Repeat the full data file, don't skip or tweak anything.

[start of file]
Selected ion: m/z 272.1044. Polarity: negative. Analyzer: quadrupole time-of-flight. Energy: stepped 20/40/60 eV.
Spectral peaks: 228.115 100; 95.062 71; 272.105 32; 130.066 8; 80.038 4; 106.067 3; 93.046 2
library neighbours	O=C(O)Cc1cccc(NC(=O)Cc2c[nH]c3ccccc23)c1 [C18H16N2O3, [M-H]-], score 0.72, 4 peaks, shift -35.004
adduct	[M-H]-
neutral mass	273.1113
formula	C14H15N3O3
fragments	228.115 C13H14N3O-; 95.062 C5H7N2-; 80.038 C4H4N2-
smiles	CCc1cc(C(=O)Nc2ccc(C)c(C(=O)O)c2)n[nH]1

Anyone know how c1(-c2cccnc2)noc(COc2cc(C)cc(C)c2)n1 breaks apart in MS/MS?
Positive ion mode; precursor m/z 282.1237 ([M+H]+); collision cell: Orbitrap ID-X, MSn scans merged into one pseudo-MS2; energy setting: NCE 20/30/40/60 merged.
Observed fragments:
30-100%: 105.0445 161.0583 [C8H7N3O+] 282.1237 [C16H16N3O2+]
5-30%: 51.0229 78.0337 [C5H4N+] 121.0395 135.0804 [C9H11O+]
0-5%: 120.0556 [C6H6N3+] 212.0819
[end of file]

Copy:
Selected ion: m/z 272.1044. Polarity: negative. Analyzer: quadrupole time-of-flight. Energy: stepped 20/40/60 eV.
Spectral peaks: 228.115 100; 95.062 71; 272.105 32; 130.066 8; 80.038 4; 106.067 3; 93.046 2
library neighbours	O=C(O)Cc1cccc(NC(=O)Cc2c[nH]c3ccccc23)c1 [C18H16N2O3, [M-H]-], score 0.72, 4 peaks, shift -35.004
adduct	[M-H]-
neutral mass	273.1113
formula	C14H15N3O3
fragments	228.115 C13H14N3O-; 95.062 C5H7N2-; 80.038 C4H4N2-
smiles	CCc1cc(C(=O)Nc2ccc(C)c(C(=O)O)c2)n[nH]1

Anyone know how c1(-c2cccnc2)noc(COc2cc(C)cc(C)c2)n1 breaks apart in MS/MS?
Positive ion mode; precursor m/z 282.1237 ([M+H]+); collision cell: Orbitrap ID-X, MSn scans merged into one pseudo-MS2; energy setting: NCE 20/30/40/60 merged.
Observed fragments:
30-100%: 105.0445 161.0583 [C8H7N3O+] 282.1237 [C16H16N3O2+]
5-30%: 51.0229 78.0337 [C5H4N+] 121.0395 135.0804 [C9H11O+]
0-5%: 120.0556 [C6H6N3+] 212.0819